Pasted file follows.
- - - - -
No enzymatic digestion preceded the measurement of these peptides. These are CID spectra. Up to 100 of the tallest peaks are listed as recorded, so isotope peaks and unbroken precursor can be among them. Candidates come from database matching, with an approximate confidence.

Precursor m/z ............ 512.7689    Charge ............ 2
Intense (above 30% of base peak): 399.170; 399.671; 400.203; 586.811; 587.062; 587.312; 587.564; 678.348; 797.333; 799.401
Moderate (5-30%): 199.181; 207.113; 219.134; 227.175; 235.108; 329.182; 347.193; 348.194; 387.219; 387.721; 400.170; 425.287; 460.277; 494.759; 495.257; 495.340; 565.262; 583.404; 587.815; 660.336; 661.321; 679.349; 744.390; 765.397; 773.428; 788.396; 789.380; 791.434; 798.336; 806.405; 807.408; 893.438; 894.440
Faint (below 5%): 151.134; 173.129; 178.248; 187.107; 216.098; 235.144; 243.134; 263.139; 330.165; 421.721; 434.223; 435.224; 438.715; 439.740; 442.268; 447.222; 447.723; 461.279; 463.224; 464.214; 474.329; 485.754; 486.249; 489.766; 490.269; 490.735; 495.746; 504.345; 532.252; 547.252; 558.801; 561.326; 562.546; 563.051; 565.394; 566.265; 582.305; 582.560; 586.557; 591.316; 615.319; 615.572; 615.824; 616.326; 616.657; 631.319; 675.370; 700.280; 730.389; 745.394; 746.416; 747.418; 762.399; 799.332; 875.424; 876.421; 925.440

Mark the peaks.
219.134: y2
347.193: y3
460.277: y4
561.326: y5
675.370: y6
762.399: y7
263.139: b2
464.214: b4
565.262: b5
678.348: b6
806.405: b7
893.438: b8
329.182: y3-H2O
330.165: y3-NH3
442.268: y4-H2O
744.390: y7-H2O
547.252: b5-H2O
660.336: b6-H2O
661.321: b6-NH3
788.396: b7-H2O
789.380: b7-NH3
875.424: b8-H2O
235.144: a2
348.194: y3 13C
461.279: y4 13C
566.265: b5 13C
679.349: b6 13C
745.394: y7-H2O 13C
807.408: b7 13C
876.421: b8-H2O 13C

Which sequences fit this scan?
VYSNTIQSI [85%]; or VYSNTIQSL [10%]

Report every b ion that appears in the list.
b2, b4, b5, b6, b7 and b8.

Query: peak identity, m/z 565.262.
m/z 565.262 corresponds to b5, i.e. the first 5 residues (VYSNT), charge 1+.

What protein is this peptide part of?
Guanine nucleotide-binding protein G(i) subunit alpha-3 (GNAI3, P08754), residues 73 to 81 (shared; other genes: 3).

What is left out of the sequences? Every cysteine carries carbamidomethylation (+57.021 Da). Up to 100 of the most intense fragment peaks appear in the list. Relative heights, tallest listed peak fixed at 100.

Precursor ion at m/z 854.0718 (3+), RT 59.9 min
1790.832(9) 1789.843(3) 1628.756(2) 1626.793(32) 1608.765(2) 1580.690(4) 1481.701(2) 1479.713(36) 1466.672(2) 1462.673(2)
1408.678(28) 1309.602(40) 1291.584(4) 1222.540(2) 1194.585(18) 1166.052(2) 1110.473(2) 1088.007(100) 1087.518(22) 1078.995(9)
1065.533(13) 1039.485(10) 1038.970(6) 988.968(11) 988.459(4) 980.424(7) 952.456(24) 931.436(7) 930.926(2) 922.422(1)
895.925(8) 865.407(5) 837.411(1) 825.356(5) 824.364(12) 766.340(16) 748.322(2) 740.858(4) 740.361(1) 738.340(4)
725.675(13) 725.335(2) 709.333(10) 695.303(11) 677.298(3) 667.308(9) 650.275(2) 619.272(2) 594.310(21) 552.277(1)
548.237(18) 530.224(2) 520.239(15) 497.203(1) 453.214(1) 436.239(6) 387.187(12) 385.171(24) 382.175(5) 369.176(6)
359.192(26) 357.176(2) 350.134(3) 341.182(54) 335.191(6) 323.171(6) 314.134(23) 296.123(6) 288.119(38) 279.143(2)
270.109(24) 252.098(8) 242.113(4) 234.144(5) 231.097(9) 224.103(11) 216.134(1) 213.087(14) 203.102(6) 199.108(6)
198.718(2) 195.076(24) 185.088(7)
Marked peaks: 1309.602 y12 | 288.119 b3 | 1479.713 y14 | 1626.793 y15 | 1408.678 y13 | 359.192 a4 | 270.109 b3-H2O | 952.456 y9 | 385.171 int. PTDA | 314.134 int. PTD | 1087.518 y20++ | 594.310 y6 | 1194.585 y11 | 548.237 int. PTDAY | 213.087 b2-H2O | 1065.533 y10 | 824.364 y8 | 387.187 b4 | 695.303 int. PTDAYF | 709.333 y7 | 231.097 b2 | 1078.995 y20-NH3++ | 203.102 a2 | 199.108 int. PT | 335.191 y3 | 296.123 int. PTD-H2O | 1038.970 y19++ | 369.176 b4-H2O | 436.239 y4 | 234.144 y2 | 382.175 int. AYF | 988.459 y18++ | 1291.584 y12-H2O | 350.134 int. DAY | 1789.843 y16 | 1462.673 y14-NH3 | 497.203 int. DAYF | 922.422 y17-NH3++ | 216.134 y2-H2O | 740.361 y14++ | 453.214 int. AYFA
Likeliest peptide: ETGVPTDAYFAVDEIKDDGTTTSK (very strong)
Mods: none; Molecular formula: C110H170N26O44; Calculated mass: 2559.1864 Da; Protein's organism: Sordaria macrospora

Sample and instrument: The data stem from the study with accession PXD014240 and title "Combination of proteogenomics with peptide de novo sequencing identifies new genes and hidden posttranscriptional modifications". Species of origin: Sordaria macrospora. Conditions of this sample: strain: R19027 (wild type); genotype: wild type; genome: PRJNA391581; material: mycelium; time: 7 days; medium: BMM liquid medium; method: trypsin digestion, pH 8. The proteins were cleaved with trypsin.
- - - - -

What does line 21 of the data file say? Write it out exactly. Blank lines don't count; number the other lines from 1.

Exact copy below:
442.268: y4-H2O